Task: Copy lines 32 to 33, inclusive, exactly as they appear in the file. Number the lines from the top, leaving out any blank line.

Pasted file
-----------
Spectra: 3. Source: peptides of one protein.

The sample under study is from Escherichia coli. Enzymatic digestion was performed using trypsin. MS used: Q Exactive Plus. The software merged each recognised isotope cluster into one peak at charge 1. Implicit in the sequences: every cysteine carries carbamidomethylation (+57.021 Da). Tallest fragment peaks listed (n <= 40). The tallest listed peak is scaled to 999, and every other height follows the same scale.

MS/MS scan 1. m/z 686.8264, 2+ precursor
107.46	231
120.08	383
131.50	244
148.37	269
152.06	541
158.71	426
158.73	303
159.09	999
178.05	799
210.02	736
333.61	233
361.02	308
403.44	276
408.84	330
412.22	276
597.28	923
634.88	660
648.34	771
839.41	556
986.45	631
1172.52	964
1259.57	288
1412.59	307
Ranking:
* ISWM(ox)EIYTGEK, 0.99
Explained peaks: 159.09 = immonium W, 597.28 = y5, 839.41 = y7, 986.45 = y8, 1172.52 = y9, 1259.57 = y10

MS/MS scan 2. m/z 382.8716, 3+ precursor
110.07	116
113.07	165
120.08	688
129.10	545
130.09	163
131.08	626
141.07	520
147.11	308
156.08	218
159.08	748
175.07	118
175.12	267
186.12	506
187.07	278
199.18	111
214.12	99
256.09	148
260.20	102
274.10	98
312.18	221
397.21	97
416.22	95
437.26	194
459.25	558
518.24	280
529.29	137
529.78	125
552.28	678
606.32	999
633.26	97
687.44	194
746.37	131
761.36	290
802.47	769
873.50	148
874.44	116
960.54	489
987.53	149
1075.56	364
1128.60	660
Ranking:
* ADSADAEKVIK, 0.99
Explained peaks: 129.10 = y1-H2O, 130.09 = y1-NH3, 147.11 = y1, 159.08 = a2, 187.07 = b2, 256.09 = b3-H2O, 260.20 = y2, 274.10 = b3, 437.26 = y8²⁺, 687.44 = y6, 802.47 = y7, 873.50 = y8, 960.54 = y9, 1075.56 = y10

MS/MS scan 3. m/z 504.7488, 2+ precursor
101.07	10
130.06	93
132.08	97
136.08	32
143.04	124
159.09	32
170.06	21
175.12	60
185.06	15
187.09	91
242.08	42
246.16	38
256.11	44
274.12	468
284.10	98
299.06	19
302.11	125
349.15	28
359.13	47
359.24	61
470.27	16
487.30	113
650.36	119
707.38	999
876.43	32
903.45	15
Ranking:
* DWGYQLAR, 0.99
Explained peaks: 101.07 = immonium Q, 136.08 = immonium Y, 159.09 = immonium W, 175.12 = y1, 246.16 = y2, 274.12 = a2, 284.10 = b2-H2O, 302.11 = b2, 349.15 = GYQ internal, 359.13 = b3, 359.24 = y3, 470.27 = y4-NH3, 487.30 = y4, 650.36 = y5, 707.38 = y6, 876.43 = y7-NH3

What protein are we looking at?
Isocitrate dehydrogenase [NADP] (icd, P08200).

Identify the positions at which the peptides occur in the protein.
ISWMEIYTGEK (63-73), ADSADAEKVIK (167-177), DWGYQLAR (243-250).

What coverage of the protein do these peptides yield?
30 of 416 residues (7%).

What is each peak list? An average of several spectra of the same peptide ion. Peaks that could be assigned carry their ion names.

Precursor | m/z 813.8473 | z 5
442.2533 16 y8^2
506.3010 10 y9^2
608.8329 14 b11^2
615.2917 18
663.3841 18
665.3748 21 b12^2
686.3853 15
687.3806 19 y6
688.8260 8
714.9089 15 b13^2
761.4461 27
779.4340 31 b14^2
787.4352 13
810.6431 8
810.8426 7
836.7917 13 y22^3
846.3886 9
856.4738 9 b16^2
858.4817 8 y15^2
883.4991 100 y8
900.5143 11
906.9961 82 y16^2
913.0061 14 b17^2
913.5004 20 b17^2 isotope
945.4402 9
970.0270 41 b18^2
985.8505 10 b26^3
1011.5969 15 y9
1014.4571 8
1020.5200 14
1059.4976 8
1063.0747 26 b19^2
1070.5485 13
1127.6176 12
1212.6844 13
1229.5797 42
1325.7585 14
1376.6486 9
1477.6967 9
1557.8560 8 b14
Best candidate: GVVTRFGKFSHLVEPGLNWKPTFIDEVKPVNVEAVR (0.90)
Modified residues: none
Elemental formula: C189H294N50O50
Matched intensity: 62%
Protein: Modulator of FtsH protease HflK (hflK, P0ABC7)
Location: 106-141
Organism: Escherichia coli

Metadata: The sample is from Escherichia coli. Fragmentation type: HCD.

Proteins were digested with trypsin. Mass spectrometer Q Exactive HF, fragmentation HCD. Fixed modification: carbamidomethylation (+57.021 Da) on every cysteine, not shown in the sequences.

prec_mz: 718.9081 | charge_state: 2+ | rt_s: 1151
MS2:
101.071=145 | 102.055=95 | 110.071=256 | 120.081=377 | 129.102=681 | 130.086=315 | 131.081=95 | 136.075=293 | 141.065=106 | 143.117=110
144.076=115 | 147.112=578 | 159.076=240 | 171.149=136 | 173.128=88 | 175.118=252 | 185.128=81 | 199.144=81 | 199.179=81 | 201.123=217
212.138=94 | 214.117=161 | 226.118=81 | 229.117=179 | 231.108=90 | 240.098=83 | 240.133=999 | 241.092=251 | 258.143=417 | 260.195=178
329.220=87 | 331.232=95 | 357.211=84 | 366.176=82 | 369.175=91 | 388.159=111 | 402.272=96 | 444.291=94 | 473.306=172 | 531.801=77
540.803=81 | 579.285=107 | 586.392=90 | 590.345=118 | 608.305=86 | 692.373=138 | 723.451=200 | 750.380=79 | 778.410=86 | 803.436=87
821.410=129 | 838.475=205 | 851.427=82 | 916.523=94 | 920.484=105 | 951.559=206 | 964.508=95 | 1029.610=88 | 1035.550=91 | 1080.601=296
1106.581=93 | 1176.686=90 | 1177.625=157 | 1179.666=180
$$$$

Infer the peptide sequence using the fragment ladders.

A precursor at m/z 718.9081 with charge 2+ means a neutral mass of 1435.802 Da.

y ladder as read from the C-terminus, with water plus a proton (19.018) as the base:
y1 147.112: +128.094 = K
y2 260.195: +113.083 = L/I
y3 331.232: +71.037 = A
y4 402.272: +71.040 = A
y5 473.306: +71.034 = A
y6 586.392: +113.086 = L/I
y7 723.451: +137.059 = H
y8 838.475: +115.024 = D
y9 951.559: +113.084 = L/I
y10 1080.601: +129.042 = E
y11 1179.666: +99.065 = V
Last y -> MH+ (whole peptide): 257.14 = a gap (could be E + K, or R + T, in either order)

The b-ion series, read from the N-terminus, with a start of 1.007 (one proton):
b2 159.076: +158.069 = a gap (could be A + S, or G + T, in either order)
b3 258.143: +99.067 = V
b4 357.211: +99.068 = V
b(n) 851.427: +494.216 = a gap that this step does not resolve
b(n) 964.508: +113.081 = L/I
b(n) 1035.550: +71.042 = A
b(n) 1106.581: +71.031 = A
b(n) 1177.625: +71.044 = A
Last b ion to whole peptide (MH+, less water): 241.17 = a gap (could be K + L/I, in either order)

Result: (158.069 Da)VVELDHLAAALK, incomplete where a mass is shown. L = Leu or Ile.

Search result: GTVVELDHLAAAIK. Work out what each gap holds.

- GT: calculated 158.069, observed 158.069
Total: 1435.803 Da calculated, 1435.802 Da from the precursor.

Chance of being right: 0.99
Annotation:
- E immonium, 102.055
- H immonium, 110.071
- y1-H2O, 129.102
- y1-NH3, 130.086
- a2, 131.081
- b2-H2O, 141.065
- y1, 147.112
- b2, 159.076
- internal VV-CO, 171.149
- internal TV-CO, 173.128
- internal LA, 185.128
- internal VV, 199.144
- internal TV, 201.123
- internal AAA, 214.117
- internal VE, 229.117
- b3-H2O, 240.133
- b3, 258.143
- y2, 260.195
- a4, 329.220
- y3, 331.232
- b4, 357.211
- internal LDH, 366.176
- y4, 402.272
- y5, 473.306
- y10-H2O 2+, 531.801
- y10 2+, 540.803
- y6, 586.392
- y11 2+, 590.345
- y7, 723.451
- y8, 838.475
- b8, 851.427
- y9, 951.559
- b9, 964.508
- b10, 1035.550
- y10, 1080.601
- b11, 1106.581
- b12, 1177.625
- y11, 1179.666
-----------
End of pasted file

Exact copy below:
113.07	165
120.08	688